The onset of COVID 19 has forced people to question several fundamental assumptions. Key among them are assumptions about our financial well-being. Were you saving to buy a house and now are not sure if you will sustain your job?
Did you buy the latest iPhone on a loan and now are not sure how to repay the loan? You never had a financial plan and are you now wondering if indeed you should have one? If these questions are on your mind, this article is for you.
Plan right to save right Maybe you were born with a silver spoon. Maybe you won a lottery. If yes then you may not want to either save or create a plan for savings. If you do not fall in any of these categories (and if you are still reading this article, then likely you do not), then you do need to. And to save right, you need to plan right. So how should you go about planning for savings?
Any financial plan should consider four elements:
1. Objective: The financial plan needs to have as its cornerstone a set of objectives. It could be to buy a house, it could be to enable you to go to the Michelin star restaurant once a month, it could be to fund your daughter’s higher education or it could be to create a fund to support your retirement. Be clear about the objective of your financial plan.
2. Amount: Know how much money you will need to achieve your objectives
3. Time: The time for your financial plan to fructify should be in line with your goal. If you wish to take the vacation next year and your financial plan delivers the money 5 years out, it is not of much use.
4. Risk appetite: This refers to how much risk are you willing to take. Risk appetite could differ by objective – for example, you may not want to take
a lot of risks to sustain basic expenses, as these are ongoing needs. On the other hand, when planning for a starter pot for your kids you may want to
consider slightly higher risk instruments as this is a long-term goal. Ok, so now how should you create your financial plan? Let’s take a simple yet
powerful framework to explain. We outline this below
Figure 1: The financial planning hierarchy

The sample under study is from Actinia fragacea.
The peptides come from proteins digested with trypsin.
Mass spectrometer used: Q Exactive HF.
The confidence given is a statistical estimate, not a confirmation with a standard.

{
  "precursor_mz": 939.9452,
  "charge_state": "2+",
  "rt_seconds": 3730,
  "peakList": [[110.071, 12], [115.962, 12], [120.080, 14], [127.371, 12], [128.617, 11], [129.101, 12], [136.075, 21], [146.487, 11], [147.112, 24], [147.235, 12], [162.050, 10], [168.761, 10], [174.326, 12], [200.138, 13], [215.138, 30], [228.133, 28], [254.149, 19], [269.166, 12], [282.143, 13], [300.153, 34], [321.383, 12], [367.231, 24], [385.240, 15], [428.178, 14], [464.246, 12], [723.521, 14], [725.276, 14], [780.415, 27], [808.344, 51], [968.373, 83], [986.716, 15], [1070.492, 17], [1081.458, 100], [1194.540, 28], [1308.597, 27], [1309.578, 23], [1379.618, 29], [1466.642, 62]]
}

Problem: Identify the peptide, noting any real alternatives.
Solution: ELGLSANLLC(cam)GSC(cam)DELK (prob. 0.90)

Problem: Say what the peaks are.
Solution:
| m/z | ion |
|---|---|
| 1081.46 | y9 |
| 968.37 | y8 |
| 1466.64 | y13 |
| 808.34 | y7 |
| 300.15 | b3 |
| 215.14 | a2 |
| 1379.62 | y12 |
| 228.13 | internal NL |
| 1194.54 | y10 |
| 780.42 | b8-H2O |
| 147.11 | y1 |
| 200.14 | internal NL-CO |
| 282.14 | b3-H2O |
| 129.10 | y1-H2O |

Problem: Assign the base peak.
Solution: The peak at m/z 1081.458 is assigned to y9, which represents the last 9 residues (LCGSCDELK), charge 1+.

So what does the framework tell us? And what does that mean for my savings plan? Needs lower down in the hierarchy need to be taken care of first before satisfying needs that are higher up. Your financial planning then must align to the same hierarchy of needs. Let’s look at the hierarchy and what it means for financial planning across the four elements outlined earlier.
In more familiar language these are what we may call Roti, Kapda, Makaan - essential items to help sustain our basic life. These are the most basic needs we need to sustain and hence our first objective for the financial plan.
Objective #1: Sustain basic expenses in case of unforeseen events such as loss of job, unforeseen illness, etc. This is the objective. Now, how much amount is needed to meet this objective? The first step toanswer the question is to identify your monthly expense on essentials. Look at your bank statement and your credit card statement and for the last 3 months.
Identify how much you spent on groceries, food, rent/EMI and other essentials. It is critical to differentiate between “needs” and “wants”. Needs are fundamental
for your life, wants are those that make your life enjoyable. Needs are – food, clothing, rent and loan EMIs (which if you don’t pay, will impact your credit score creating problems for the future). Wants are – the meal at the restaurant, the designer dress you wanted to wear at the next party. For a typical Indian
household, basic expenses would be 40-50% of monthly post-tax income. This number could vary – for instance for those with home loans this number could be higher. A good ballpark on how much you need is 6-9 months of monthly expenses. So if your essential expenses per month are Rs. 50,000 – you need to save Rs 3-4.5 lakh to meet your objective. Now to question 3 – the timing or when do we need this money. Well, we need this money always – this pool is like an insurance against risk events and you do not know when the next COVID pandemic happens or when the next financial crisis takes over.